Muzychko was put on an international wanted list on suspicion of torturing and murdering at least 20 Russian servicemen in Chechnya in the early 2000s. He was arrested in absentia by a court in southern Russia earlier this month.

Ukrainian prosecutors have launched a criminal case against Muzychko who assaulted staff at a state prosecutor’s office in Rovno last month. Ukraine’s interior minister Arsen Avakov earlier said Muzychko would be punished according to the law.

Right Sector, along with Muzychko, is a major ally of the neo-Nazi Svoboda party led by Oleh Tyahnybok, a member of the new Ukrainian government and an active promoter of the ideas of Stepan Bandera. Bandera, a Ukrainian who collaborated with Nazi Germany during World War II, was involved in mass atrocities in the wartime ethnic cleansing of Poles, Jews and Russians.

Russia has described last month’s uprising in Kiev as an illegitimate fascist coup, which resulted in Moscow taking steps to protect ethnic Russians in Ukraine.

Russians less afraid of sanctions – Kiss My Butt Dahlinks!


“Sanctions against Russia are sanctions against me!” People participate in a rally outside the U.S. embassy in Moscow in early March, when the first restrictions were imposed. Source: RIA Novosti / Evgeny Biyatov



July 30, 2014 Kira Egorova  –  A new survey shows that the number of Russians concerned about economic restrictions imposed by the West is steadily decreasing.
A new poll from the Levada Center has revealed that Russians are becoming less afraid of sanctions. The most recent survey, conducted between July 18-21 after the downing of Malaysian Airlines Flight 17, revealed that only 36 percent of Russians were concerned about sanctions being introduced against Russia by the United States and the EU over events in Ukraine. This number is down from early March, when 53 percent of Russians were concerned about sanctions, and April, when 42 percent of respondents admitted to being concerned. The results of the survey also showed that Russians are unconcerned about the possible international isolation of their country. In the most recent poll, 38 percent of Russians were worried about international isolation – down from 42 percent in April and 56 percent in March.
Denis Volkov, a sociologist with the Levada Center, said the results show that Russians have become used to the idea of sanctions. “After the first sanctions against Russia took place, Russians felt fear,” Volkov said. He argues that this fear is now gone, primarily because Russians do not understand the possible effect of sanctions. Additionally, Volkov said, few Russian take the situation seriously because the issue is not being properly discussed on Russian TV.
He argues that this fear is now gone, primarily because Russians do not understand the possible effect of sanctions. Additionally, Volkov said, few Russian take the situation seriously because the issue is not being properly discussed on Russian TV.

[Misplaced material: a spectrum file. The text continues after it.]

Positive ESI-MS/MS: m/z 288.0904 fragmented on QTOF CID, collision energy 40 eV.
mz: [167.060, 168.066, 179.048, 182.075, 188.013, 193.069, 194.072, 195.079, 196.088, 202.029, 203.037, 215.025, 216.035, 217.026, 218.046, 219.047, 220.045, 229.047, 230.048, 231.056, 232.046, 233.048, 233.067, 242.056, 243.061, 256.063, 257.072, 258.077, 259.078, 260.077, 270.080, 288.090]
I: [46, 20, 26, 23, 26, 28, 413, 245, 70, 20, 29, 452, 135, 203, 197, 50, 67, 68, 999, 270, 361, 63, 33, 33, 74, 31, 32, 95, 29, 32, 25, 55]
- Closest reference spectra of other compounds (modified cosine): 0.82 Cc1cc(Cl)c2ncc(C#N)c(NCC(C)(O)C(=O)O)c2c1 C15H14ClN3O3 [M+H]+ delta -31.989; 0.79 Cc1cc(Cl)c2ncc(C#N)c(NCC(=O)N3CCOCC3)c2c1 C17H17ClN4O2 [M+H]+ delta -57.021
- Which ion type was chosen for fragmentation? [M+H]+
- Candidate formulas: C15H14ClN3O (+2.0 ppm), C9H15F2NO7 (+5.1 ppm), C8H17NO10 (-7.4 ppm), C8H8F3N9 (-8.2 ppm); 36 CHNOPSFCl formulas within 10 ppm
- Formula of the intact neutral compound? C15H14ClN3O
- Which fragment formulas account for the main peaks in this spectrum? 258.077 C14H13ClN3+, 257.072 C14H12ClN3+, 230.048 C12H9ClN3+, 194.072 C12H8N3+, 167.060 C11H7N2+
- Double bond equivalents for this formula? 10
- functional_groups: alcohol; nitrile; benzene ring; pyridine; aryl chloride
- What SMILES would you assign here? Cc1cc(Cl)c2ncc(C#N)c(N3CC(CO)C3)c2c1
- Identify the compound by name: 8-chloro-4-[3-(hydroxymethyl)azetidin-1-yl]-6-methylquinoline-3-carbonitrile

Personal ties
Russians are generally offended about the imposition of sanctions. Sixty-six percent of respondents had negative feelings about the decision by the U.S. to introduce sanctions against major Russian companies, including oil major Rosneft, state-owned banks Vnesheconombank and Gazprombank and the country’s defense enterprise while only 28 percent said that they were indifferent to the sanctions.
At the same time, only 29 percent of Russians think that these sanctions will create big problems for the entire country; 35 percent believe that the problems caused by the sanctions will not be too serious and 30 percent are certain these restrictions will not affect ordinary people, the poll showed. In Volkov’s opinion the consequences of the sanctions are unclear for ordinary people: “Russians will change their opinion on sanctions only when they will be able to make a logical link between the adoption of sanctions and a decrease in living standards,” Volkov said. Nevertheless, there is some indication that these attitudes are changing.
The number of Russians who agree that sanctions “really affect only a narrow circle of people responsible for Russian policy regarding Ukraine,” declined slightly from 63 percent in May to 59 percent in July. Accordingly, the number of people who think that restrictions would affect a wide range of citizens has increased – from 24 percent in May to 34 percent in July. Sergei Smirnov, director of the Institute of Social Policy and Socio-Economic Programs at the Higher School of Economics in Moscow said that the delay in understanding the effects should be expected.
“There must be a certain period of time between sanctions taking effect and the first changes appearing in the country’s life,” Smirnov said. In Smirnov’s opinion, Russians will feel the effect of sanctions when the cost of gasoline goes up, when there is a rush to buy dollars, or when they cannot buy some imported goods.
How will new round of sanctions affect Russia?
Sergei Markov, director of the Institute of Political Studies, thinks that Russians may feel differently soon. “Russians may face the effect of the latest sanctions already in September, when business season starts,” Markov said. In his opinion, Russians do not believe that they will be affected by this latest wave of sanctions because they were not affected by previous ones. However, Markov notes, while the previous two waves of sanctions were targeted at specific individuals, the latest wave is focused on key sectors of Russia’s economy. This poll was conducted by the Levada Center between July 18-21 in 46 Russian regions among 1,600 respondents.